After twice failing to topple what is now Australia’s last surviving state Labor government despite winning clear majorities of the statewide vote, the sense of grievance among South Australia’s Liberals shows no sign of abating.

Speaking at the state branch’s annual general meeting in Adelaide on Saturday, party president Robert Lawson complained that the re-election of Jay Weatherill’s government on March 15 was an “undemocratic and illegitimate result“, and foreshadowed a legislative push to redress the present system’s clear bias to Labor.

Adding insult to injury for the Liberals is the unique provision in South Australia’s electoral legislation that directs the boundaries commissioners to aim for “electoral fairness” when they redraw the map between each election, preferably by creating a situation in which a two-party vote majority converts to a majority of seats in the event of a uniform swing. When it failed to play out that way in 2010, the commissioners took the view that the imbalances produced by a wildly uneven and, from Labor’s perspective, remarkably fortuitous pattern of swings were likely to even out the next time around. They didn’t, and the Liberals were once again left champing at the bit as Labor held firm in decisive marginal seats in Adelaide.

The problem the Liberal Party faces in South Australia is that too much of its vote is locked up in rock-solid rural and regional seats. With the decline of the industrial “iron triangle” centres of Whyalla, Port Augusta and Port Pirie, only the former now gives Labor enough of a support base to sustain a seat for it outside Adelaide, the best efforts of the carbon tax notwithstanding. In no other regional seat is Labor seriously competitive; the four biggest margins in the state are Liberal seats in rural areas. Meanwhile, on the more even electoral terrain of Adelaide, Labor has emerged ascendant across a range of suburban seats held on comparatively modest margins.

The Liberal Party’s big idea to address the problem, articulated again on Saturday by Lawson, is for the members elected to the lower house to be supplemented as necessary by “a top-up system, under which a party which receives 50% plus one is allocated sufficient additional members to enable it to form government”.

Without wishing to diminish the Liberals’ entirely understandable dissatisfaction with the status quo, I can’t help thinking that South Australia isn’t missing much if this is the best they can do.

“There can be little doubt that the election’s failure to produce a change of government was out of line with community expectations.”

If one is to accept the logic of the Westminster system, through which government is comprised of the elected delegates of geographically defined communities, the results of the last two elections were as good as any other. Clearly, though, the Liberal Party does not accept this logic in any meaningful way, and in this it’s very far from alone.

There can be little doubt that the election’s failure to produce a change of government was out of line with community expectations. It is no less clear that a majority of the Australian electorate frowns upon minority government, the other regularly recurring consequence of the existing system that top-up seats would presumably do away with. But the Liberals, through a combination of timidity and conservative sentimentality for 19th-century British constitutional forms, would apparently prefer to bastardise the existing system than follow their principles through to their logical conclusions.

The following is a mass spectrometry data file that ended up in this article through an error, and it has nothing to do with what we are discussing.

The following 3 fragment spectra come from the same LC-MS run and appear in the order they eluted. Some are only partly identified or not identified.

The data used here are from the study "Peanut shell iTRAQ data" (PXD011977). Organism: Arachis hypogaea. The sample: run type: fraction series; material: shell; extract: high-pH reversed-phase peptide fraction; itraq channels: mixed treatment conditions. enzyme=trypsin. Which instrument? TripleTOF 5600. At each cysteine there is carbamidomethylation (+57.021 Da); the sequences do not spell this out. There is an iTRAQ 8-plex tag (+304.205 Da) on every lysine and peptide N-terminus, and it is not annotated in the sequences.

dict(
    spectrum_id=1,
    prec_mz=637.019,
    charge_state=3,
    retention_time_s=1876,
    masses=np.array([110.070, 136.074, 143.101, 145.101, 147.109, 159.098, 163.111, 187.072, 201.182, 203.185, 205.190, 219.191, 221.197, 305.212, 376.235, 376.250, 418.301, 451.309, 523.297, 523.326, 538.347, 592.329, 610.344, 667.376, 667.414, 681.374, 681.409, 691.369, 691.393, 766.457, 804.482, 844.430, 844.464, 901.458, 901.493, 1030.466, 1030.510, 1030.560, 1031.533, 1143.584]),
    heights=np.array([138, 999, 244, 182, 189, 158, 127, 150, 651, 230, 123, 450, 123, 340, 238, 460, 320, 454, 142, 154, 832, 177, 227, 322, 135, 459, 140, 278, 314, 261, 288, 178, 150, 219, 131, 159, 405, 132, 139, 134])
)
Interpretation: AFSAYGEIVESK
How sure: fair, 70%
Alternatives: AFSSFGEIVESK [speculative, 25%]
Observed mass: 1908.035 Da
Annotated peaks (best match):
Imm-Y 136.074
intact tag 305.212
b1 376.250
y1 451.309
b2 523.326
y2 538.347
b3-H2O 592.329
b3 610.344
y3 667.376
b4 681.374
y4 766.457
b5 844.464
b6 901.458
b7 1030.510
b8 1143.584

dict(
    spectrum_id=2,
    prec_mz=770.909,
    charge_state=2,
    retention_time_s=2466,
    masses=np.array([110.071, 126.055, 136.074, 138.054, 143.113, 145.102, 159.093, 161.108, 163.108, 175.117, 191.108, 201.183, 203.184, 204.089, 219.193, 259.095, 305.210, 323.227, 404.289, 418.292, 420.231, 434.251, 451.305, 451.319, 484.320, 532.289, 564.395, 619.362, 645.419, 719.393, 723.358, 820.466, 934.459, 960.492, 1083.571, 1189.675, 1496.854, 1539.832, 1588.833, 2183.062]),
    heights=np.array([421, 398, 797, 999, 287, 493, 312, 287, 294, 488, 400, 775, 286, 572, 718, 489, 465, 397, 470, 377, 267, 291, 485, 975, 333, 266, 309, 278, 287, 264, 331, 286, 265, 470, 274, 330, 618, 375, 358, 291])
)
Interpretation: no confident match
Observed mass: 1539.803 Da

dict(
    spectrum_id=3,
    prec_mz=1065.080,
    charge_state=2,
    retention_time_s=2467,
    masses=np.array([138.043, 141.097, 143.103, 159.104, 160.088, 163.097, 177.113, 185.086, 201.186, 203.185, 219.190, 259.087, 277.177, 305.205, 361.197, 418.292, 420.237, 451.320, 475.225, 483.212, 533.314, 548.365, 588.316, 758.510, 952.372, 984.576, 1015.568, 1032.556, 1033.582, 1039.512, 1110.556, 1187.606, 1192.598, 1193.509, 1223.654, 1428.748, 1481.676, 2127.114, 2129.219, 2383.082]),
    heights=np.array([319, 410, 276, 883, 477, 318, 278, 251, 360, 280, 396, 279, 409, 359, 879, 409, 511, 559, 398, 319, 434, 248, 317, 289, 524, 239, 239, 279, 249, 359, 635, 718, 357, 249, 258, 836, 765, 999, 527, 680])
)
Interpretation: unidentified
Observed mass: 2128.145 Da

My advice to the Liberal Party, in the unlikely event that it should wish to hear it, is that a rare confluence of self-interest and public receptiveness to reform has granted it an opportunity to think big, and in doing so to demonstrate to a sceptical electorate that it is still a party of ideas.

If it is to be granted that government formation should be a matter of a majority vote, there is no point in tethering it to the confidence of a stacked parliament. It would make far more sense to follow the American example, in which a chief executive is directly elected for a fixed term and required to negotiate the passage of laws and the budget with the legislature.

In Australia, the normal pattern is for an upper house chosen through proportional representation to serve as a check on an executive that maintains an iron grip on the lower house through party discipline and a majoritarian electoral system. If it’s already unclear what real purpose the lower house serves in this circumstance, a presidential-style executive would definitively render it redundant. The way would thus be open for a second sweeping and potentially very popular reform, namely the abolition of one of the two chambers of parliament.

To ensure that the remaining chamber does indeed serve as a brake on the executive, and also for the sake of genuine representativeness, its method of election should be proportional representation. As the mixed-member systems of New Zealand and Germany illustrate, this need not entail doing away with local representatives, who can be topped up in the chamber with party list MPs as required to achieve a proportional result.

If that sounds a forlorn dream, so too is the Liberal plan, at least for now. Labor has been justifying the March election result by dismissing the two-party preferred vote as a “mathematical construct”, and is unlikely to find the appetite to reform a system that has lately served it so very well.

Realistically, the ball is in the court of the boundaries commissioners. Next year, they will again be required to redraw the electoral map, keeping in mind the ultimately non-binding direction that they should do so with an eye to the fairness of the previous election result. This time around, the pressure to torture the boundaries to the advantage of a twice-jilted Liberal Party is likely to prove irresistible.